Looking ahead, California’s utility commission has approved a plan to procure enough new power capacity to meet the peak needs of 850,000 homes. California needs to stay the course and secure all that power capacity from clean energy. The state needs even more — more local clean energy resources, larger investments in energy efficiency and better energy management programs — to ensure electricity supply can meet demand, especially as we continue to face more extreme weather driven by climate change.  

Implementing these solutions can call on the leadership of and benefit communities hardest hit by climate change and fossil fuel pollution — most often communities of color. Completing all this work will also create hundreds of thousands of jobs in every community across the country, and it will put back to work the half million Americans who lost their clean energy jobs nationwide during the pandemic, in sectors ranging from energy efficiency to renewables to clean vehicles, jobs lost as part of the overall economic strain facing the country.

This isn’t just a California story. From the derecho that knocked out power across Iowa to the arrival of multiple hurricanes on the Gulf Coast, the climate crisis is landing on the doorsteps of Americans across this country. In all those places, accelerating the shift away from fossil fuels to clean energy is a solution and an economic opportunity at all of our fingertips. And we now have a roadmap that shows us how to get there.


Earlier this month, MacArthur Fellowship genius and engineer Dr. Saul Griffith launched Rewiring America, an organization that debuted with an innovative report outlining a detailed plan for rapidly transforming the energy landscape across our nation at the scale and scope that would keep climate change below the dangerous tipping points of 1.5 degrees Celsius of temperature rise. Leah Stokes, an environmental policy expert at the University of California Santa Barbara, summarized the study this way

“The report reinforces a key finding. Cleaning up the electricity system solves the lion’s share of the problem. It allows us to electrify our transportation and building sectors and parts of heavy industry, which would address more than 70 percent of total emissions.”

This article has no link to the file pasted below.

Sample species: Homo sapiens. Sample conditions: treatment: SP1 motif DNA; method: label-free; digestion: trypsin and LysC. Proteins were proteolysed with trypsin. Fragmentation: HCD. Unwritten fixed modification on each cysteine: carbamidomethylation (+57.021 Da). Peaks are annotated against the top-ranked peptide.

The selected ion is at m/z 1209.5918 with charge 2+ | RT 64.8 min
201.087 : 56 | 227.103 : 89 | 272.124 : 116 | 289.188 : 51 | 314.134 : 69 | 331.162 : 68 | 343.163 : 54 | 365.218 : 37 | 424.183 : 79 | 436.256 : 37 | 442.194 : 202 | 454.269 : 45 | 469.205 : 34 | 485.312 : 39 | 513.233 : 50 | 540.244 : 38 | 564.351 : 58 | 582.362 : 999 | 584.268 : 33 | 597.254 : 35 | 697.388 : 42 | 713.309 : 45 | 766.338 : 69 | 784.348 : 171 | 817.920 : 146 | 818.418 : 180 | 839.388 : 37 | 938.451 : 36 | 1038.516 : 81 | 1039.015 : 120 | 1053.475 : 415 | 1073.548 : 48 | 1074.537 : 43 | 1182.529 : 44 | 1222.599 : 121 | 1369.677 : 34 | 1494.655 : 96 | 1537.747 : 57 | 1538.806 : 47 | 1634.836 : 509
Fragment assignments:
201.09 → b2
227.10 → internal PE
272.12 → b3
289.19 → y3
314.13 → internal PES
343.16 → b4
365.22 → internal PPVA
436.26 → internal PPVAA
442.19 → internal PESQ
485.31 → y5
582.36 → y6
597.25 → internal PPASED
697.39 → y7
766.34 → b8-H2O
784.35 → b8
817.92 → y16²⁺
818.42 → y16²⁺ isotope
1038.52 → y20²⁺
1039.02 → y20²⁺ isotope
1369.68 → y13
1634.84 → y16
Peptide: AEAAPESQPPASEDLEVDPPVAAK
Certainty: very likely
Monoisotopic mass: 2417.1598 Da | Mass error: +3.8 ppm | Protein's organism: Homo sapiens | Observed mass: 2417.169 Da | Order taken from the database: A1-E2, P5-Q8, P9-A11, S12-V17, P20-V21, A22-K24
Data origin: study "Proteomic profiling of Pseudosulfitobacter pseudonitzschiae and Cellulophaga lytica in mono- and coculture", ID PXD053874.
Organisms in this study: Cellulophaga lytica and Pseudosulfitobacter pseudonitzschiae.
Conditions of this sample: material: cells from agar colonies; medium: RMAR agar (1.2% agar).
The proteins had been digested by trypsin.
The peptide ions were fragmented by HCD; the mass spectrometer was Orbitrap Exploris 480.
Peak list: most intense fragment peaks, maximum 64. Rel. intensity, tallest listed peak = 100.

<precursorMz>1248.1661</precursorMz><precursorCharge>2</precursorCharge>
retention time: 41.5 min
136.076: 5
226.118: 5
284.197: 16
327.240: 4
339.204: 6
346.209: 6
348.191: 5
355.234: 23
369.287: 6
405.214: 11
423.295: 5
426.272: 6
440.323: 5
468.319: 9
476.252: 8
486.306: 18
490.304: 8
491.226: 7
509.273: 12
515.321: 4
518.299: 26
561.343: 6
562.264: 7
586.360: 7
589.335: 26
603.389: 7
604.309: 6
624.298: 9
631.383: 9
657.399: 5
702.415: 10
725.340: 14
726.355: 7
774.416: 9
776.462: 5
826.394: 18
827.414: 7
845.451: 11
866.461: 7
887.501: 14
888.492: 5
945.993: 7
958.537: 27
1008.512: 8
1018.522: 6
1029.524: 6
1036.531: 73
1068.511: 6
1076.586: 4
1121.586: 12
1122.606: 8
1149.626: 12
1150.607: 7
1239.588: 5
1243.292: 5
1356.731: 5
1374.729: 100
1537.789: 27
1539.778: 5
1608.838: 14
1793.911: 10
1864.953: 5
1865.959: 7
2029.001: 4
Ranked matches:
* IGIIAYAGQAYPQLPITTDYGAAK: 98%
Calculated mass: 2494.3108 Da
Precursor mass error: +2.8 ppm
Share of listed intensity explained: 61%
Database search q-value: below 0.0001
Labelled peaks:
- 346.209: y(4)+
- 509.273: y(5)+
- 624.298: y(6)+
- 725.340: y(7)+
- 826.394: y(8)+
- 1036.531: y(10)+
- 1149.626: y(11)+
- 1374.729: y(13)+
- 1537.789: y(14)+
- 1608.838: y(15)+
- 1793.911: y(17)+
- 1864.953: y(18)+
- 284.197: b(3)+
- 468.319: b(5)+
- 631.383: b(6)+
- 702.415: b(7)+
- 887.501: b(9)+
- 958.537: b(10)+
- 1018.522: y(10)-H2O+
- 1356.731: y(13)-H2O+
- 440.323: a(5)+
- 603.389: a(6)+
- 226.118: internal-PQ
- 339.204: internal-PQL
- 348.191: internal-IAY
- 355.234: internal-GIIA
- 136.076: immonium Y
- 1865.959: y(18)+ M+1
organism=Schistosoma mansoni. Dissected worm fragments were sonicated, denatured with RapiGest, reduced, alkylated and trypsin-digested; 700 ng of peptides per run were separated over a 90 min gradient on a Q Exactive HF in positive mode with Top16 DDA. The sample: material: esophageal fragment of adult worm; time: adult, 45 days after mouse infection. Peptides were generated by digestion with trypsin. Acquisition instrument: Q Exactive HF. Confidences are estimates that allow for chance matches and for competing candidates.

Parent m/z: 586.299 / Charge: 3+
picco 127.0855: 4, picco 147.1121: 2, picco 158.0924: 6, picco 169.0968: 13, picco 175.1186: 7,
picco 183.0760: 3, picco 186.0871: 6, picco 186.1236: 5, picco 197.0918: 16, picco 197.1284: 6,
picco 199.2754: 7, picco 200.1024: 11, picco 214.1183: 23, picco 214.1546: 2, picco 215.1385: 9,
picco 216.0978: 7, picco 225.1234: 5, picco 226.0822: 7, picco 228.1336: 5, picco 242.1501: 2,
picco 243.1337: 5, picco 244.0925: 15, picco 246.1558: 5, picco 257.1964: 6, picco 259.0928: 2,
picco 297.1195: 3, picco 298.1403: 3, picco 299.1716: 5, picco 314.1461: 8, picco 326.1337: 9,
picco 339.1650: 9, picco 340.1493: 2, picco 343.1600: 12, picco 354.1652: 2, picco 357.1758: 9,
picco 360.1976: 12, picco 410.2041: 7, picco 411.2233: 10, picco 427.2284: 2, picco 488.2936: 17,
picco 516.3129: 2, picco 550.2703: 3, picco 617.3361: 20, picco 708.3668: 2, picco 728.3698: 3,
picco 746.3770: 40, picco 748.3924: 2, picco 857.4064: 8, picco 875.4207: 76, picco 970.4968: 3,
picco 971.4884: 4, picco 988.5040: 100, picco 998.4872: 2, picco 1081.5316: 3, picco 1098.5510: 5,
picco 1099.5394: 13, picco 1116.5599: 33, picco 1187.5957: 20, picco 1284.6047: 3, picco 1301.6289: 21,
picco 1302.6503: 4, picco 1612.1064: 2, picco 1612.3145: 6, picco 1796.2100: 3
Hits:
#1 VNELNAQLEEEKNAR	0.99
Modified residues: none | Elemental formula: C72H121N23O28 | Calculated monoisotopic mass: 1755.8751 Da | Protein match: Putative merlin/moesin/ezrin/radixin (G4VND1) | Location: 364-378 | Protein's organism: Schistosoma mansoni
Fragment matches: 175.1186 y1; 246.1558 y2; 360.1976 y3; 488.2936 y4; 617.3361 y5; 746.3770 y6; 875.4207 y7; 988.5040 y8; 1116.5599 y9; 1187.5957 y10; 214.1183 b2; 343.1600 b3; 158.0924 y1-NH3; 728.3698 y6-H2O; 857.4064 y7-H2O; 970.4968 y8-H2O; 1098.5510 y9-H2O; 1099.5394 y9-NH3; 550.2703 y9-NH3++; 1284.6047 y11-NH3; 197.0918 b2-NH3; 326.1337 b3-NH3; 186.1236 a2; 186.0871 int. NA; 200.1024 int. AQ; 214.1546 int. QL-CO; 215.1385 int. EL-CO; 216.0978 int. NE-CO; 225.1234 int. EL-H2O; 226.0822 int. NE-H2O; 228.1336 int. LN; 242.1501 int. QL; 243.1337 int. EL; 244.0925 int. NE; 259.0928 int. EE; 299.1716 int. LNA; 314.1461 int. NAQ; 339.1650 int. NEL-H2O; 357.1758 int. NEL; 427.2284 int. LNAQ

Here’s the best part of the Rewiring America report — we already have everything we need to make this happen. The report is clear that existing technologies can do the job, as long as we deploy them in a massive push over the next decade.

Building more clean energy faster and doing it right will create jobs in an economic crisis (in industries ranging from wind to solar to auto manufacturing to home improvement), make our air safer to breathe in a public health crisis, and make our power grid more resilient and reduce planet-warming emissions in a climate crisis. It will also help to address the heavy pollution burden of communities of color in this time of national reckoning with racial injustice.

So, don’t be fooled by the gas industry and their allies. It’s time for more clean energy, not less. It’s time for our state and federal governments to cut our ties with fossil fuels. We can do this. We, the American people, cannot let the fossil fuel industry dictate what comes next. 

Mary Anne Hitt  is the national director of campaigns at the Sierra Club. She is also a Public Voices fellow of the OpEd Project and the Yale Program on Climate Change Communication.